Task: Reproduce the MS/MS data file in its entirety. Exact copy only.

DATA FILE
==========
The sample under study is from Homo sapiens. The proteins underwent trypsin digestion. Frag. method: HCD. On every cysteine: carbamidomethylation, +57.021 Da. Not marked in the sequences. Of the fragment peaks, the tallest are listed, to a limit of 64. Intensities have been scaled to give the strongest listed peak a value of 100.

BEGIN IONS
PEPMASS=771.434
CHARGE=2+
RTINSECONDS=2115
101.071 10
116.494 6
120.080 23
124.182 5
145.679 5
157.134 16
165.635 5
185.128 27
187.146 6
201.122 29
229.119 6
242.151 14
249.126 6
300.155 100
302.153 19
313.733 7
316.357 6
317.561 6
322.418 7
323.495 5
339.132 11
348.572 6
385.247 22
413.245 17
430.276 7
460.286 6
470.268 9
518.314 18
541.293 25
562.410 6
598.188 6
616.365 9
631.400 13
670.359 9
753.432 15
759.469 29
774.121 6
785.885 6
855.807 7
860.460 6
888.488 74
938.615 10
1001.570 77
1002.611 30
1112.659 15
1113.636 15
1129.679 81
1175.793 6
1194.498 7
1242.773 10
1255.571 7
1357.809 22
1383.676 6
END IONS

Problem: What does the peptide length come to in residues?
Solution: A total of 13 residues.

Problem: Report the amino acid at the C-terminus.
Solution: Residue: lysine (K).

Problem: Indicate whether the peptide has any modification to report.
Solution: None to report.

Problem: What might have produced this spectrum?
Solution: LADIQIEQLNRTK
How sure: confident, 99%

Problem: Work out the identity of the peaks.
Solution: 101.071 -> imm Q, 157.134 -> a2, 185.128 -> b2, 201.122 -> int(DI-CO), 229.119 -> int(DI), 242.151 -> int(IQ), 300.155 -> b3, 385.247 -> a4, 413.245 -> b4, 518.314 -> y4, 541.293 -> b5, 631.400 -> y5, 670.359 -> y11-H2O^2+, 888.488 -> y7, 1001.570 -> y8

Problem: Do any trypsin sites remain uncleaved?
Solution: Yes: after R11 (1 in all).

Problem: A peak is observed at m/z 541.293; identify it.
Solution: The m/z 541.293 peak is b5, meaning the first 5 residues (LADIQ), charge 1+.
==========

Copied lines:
The sample under study is from Homo sapiens. The proteins underwent trypsin digestion. Frag. method: HCD. On every cysteine: carbamidomethylation, +57.021 Da. Not marked in the sequences. Of the fragment peaks, the tallest are listed, to a limit of 64. Intensities have been scaled to give the strongest listed peak a value of 100.

BEGIN IONS
PEPMASS=771.434
CHARGE=2+
RTINSECONDS=2115
101.071 10
116.494 6
120.080 23
124.182 5
145.679 5
157.134 16
165.635 5
185.128 27
187.146 6
201.122 29
229.119 6
242.151 14
249.126 6
300.155 100
302.153 19
313.733 7
316.357 6
317.561 6
322.418 7
323.495 5
339.132 11
348.572 6
385.247 22
413.245 17
430.276 7
460.286 6
470.268 9
518.314 18
541.293 25
562.410 6
598.188 6
616.365 9
631.400 13
670.359 9
753.432 15
759.469 29
774.121 6
785.885 6
855.807 7
860.460 6
888.488 74
938.615 10
1001.570 77
1002.611 30
1112.659 15
1113.636 15
1129.679 81
1175.793 6
1194.498 7
1242.773 10
1255.571 7
1357.809 22
1383.676 6
END IONS

Problem: What does the peptide length come to in residues?
Solution: A total of 13 residues.

Problem: Report the amino acid at the C-terminus.
Solution: Residue: lysine (K).

Problem: Indicate whether the peptide has any modification to report.
Solution: None to report.

Problem: What might have produced this spectrum?
Solution: LADIQIEQLNRTK
How sure: confident, 99%

Problem: Work out the identity of the peaks.
Solution: 101.071 -> imm Q, 157.134 -> a2, 185.128 -> b2, 201.122 -> int(DI-CO), 229.119 -> int(DI), 242.151 -> int(IQ), 300.155 -> b3, 385.247 -> a4, 413.245 -> b4, 518.314 -> y4, 541.293 -> b5, 631.400 -> y5, 670.359 -> y11-H2O^2+, 888.488 -> y7, 1001.570 -> y8

Problem: Do any trypsin sites remain uncleaved?
Solution: Yes: after R11 (1 in all).

Problem: A peak is observed at m/z 541.293; identify it.
Solution: The m/z 541.293 peak is b5, meaning the first 5 residues (LADIQ), charge 1+.